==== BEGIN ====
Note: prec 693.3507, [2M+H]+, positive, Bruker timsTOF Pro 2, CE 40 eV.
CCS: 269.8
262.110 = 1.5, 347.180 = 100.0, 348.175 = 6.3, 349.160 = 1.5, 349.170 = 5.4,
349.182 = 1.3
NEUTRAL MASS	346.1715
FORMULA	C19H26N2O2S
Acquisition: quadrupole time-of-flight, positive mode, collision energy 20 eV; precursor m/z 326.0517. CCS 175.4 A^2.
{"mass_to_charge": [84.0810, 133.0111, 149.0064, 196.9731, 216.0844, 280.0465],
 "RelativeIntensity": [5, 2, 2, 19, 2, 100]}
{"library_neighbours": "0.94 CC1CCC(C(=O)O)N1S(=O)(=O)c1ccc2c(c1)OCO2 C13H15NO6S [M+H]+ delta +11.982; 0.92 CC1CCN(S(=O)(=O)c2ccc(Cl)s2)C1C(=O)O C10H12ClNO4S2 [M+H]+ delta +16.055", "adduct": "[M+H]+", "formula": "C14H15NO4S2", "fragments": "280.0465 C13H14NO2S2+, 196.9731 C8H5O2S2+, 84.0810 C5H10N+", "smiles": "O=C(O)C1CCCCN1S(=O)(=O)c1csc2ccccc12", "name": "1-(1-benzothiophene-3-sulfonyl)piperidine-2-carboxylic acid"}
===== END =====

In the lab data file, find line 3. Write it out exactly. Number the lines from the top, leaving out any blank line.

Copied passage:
262.110 = 1.5, 347.180 = 100.0, 348.175 = 6.3, 349.160 = 1.5, 349.170 = 5.4,